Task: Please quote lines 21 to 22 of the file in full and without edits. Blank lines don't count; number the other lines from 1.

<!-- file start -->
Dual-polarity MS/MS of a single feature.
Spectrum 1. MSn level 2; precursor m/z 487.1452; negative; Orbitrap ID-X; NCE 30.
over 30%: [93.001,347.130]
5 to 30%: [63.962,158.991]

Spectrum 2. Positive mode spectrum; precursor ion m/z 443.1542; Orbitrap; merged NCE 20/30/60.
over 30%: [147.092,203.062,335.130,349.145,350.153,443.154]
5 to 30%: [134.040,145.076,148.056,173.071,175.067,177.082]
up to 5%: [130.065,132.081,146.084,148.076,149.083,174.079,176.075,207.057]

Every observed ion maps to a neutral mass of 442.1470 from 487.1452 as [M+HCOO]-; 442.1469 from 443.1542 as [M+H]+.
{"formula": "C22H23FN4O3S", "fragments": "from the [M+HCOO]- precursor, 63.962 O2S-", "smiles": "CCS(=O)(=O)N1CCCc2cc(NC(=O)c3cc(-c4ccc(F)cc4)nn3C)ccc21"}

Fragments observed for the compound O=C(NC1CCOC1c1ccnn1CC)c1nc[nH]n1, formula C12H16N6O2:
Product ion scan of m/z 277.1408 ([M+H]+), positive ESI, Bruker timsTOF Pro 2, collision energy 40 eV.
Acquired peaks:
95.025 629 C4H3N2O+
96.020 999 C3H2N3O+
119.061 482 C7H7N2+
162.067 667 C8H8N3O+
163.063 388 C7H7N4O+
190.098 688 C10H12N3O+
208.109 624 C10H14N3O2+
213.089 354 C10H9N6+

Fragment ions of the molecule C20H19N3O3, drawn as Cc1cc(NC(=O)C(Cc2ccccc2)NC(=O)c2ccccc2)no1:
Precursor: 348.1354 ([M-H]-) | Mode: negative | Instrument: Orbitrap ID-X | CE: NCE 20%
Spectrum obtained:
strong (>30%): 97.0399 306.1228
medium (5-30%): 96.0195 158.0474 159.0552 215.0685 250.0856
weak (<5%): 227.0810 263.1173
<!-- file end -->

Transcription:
213.089 354 C10H9N6+

Fragment ions of the molecule C20H19N3O3, drawn as Cc1cc(NC(=O)C(Cc2ccccc2)NC(=O)c2ccccc2)no1: